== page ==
The psychology is also applicable to baby step 2, the Debt Snowball. I mean, technically, you would save more money if you paid it off via the highest interest rate to lowest. But you definitely feel better as you accomplish something. I'm glad that he factors the psychology into the plan.

We pay extra on our mortgage now and always have. It's something both my parents and Danny's parents taught us to do. According to Dave Ramsey's plan, we should wait to do this until we have a fully funded Emergency Fund. I'm not sure that we're going to do it his way now, or what, but I can see the advantage of tackling one thing at a time. Either way we go, I checked out an amortization schedule for our mortgage earlier this morning. It was pretty much the most depressing thing I have ever seen in my life.

This book brought up some really great things for discussion between me and Danny, like:
- What constitutes and "emergency"? Are all car repairs an "emergency", or just the really big ones? Does Christmas count as an "emergency"?
First, Christmas does not count as an emergency. It comes around every year at the same time. We have to budget for it. We basically decided that we should start budgeting for some bigger one time expenses that we know will come up. Car maintenance and small repairs that will obviously continue to happen just from owning a car, those are not "emergencies". If suddenly the transmission went out? That would be an emergency. Although we'd probably just sell my car if that happened, because it's not really worth it to replace the transmission!

Does a baby count as an "emergency"? Yes and no, I guess. I mean, we're budgeting for more than what we think the baby will cost, and on top of that we've got some extra insurance. But if the baby were to be born via emergency c-section two months early? I think that would definitely count as an "emergency". Too bad you can't really plan with that!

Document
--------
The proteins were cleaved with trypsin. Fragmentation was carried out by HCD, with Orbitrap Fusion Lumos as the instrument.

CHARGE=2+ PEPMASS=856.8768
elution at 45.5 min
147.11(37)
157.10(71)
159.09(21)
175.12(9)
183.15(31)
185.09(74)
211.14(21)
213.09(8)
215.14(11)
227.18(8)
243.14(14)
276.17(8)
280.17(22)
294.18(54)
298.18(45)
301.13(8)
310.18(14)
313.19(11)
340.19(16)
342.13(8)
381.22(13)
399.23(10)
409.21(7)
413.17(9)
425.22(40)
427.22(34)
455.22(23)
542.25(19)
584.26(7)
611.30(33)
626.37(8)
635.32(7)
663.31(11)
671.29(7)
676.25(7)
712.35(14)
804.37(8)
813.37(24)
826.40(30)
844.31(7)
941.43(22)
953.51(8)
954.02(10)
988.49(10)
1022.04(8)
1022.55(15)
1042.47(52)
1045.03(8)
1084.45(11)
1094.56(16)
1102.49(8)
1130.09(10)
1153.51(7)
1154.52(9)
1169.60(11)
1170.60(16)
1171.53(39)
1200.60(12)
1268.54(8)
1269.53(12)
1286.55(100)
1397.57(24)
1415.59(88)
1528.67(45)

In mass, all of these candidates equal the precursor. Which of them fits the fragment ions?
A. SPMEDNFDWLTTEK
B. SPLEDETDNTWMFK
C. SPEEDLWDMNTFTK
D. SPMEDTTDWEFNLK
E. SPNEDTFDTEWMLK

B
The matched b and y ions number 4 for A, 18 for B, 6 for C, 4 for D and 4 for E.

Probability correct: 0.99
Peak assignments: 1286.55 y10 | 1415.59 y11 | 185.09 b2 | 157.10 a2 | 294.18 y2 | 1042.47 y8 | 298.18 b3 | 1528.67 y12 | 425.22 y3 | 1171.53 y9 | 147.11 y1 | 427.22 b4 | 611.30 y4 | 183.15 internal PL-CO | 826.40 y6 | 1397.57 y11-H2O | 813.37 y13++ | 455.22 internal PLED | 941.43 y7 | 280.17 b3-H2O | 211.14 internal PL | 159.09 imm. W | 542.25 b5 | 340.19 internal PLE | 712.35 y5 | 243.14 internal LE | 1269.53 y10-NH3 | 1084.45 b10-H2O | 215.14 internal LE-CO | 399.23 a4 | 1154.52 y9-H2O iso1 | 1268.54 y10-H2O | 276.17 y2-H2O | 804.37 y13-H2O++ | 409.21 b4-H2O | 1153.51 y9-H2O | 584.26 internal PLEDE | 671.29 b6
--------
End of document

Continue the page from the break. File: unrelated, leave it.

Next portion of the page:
- If Danny lost his job, how much money would we need to keep us alive for a month?
This was kind of difficult to figure out, especially factoring in private health insurance. It was also kind of emotional to think about, but I'm glad we did. Personally, the thought of Danny losing his job is probably the most terrifying thing to think about ever. It's a LOT less scary now that we have a plan in place, even though it meant having to think about a terrible situation. We should also write a will. One of the funnier myths that Dave Ramsey debunks in the books is this: "Myth: if you write a will, you will die. Truth: you will die, so you should leave a will." Haha.

- According to the recommended category percentages (based on Dave Ramsey and his team's vast knowledge and experience), how does our budget compare?
As in, if he recommends to spend between 5-15% of your monthly income on food, what percentage of our monthly income is spent on food? In looking at this, we discovered that we are doing great. That felt good. Oh yeah, Dave Ramsey totally pays tithing and recommends that everybody else pay it, too, no matter what step you are on! Isn't that so good???

- Does the 15% Dave Ramsey recommends you pay towards retirement include company matches?

The answer is no, you just count it as gravy.

- What are we going to do with our credit cards?